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I am looking forward to planting our onion and lettuce seedlings next week with the help of our volunteers!

In The Sem we continue to plant our seeds. 

In the greenhouse, you’ll see kale, tomatoes, peppers, lettuce, collards, dill, cilantro, parsley, and other greens growing in all shapes and sizes.

At The Farm, the perennials are waking up from their winter’s nap, and will be there to greet you!

Photo of new growth on raspberry canes
New growth on raspberry canes planted last spring.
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Community Community Partners Greenhouse Our Vision Spring 2012 The Farm at Stonehill Volunteer

That Summer Feeling… in Mid-March!

photo of Garlic on March 23
Garlic’s up in the field!

Spring is here!

It is hard to believe that it is only March 23rd! The plants in the field and in the trays are responding well as they drink in the warm rays and grow towards the sun.

photo of greens
Mesclun Mix Seedlings

 

photo of arugula and onions
Astro Arugula and Candy Onion seedlings drink in the sun in the greenhouse.

 

photo of celosia
Celosia seedlings.

It is a bit strange, to say the least, to have temperatures in the high 70’s and low 80’s in March!

What does this mean about the health of our planet? 

Weather forecasts look to be dropping to more seasonal highs in the 50’s next week, which is a bit of a relief. As much as I enjoy the “summer feeling,” March is a bit early for that to be kicking in already!

Erin, Gabbie and Dan seed zinnias in the greenhouse.

With some luck, the warm weather will allow our seedlings to grow well and hopefully be able to offer our produce to our partners in Brockton much earlier this second season. This year we will deliver produce to The Easton Food Pantry, Father Bill’s and MainSpring, My Brother’s Keeper and the Old Colony YMCA weekly.


Under warm and sunny skies, we quickly got to work at The Farm. 

“Getting to work” was made easier thanks to our new, 2002 Chevy Silverado farm truck…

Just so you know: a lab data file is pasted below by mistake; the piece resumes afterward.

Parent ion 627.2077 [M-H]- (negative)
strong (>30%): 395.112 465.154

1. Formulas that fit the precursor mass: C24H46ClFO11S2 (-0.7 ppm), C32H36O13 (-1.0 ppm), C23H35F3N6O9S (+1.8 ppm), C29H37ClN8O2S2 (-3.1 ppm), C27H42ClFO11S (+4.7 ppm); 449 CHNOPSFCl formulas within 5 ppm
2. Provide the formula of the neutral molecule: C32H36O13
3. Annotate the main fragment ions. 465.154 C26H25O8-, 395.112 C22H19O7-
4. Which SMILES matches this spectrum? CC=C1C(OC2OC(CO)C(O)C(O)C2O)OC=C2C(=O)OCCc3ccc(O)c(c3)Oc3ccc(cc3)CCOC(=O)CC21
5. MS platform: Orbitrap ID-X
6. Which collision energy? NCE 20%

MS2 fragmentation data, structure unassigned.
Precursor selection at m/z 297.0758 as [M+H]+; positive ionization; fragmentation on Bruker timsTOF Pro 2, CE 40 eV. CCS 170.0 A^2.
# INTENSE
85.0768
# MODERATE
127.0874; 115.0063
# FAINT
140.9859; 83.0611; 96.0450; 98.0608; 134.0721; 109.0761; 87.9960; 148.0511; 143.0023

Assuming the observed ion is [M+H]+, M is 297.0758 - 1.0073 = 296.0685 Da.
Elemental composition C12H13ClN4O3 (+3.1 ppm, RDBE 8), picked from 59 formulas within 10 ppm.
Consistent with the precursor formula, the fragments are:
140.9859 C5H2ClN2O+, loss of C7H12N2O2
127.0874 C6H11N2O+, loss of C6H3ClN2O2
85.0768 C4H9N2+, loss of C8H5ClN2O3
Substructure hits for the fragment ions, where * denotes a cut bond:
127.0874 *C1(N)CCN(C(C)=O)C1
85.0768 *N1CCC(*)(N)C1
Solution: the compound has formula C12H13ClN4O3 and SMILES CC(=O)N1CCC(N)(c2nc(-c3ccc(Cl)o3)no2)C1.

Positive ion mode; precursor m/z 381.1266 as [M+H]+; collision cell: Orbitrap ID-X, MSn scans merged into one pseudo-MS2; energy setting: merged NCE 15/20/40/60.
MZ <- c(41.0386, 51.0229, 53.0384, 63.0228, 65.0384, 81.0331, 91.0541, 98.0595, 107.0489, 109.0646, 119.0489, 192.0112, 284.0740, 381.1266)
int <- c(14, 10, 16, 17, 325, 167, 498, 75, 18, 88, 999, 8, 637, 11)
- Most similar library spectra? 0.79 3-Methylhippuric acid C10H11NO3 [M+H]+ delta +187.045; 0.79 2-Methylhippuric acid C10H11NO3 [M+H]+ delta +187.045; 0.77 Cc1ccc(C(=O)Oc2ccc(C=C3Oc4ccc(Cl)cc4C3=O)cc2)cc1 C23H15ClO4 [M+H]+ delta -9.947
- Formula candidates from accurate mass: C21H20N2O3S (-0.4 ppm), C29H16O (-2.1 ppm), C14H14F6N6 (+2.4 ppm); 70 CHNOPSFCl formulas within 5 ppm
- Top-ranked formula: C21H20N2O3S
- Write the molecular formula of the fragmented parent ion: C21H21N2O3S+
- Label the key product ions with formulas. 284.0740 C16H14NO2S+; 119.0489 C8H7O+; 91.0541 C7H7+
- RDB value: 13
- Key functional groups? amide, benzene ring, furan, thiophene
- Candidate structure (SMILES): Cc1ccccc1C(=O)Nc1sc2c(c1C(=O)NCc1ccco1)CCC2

photo of new farm truck
At the wheel of our new farm truck!

…new greenhouse tables built by Mark Larson, one of the college’s talented carpenters…

photo of greenhouse
Our new greenhouse tables, ready for seedlings!

…and good farming neighbors!

On March 22nd around 6:30PM, Rory O’Dwyer from Langwater Farm arrived with their John Deere tractor and a chisel plow to turn our first field.

photo of Rory tilling
First turn of the fields: March 22

  It only took her a little over 1 hour to work her magic, and turn in some of the winter rye that we planted in the fall.

photo of fields on March 22 pre till
Our front field covered with our cover crop: winter rye.

The very next day, under clear skies and 70 degree weather, over 15 volunteers joined me to do some early weeding in the perennial beds!

First they signed in…

photo of volunteer log
Our Volunteer Log

…then the weeding began in the perennial beds…

volunteers photo
Erin, Sean, Bryan and Dan were just 4 of the over 15 volunteers who helped out at the farm today!

 

photo of volunteers weeding raspberries
Ryan, Michelle and a couple of volunteers weed the raspberries.

 

…planting commenced in window boxes on our shed…

photo of Margaret and Dan
Margaret and Dan plant Morning Glories, Sweet Peas and Zinnias in our shed window boxes.

 

…and planting seeds continued in the greenhouse (and later in the Sem basement).

photo of Bryan w water
Bryan gets ready to bottom water some newly planted seeds.

 

There was even a moment or two to enjoy a snack from the field!

Nick and Tim kale snack photo
Nick and Tim pause for a bite of kale that overwintered in the fields.

We welcome you to join us this season by following us online or working with us in the fields.“Like us” on Facebook by clicking here to keep on top of happenings at The Farm. 

photo of Michell with logbook
Don’t forget to sign in!

Happy Spring! Happy Farming!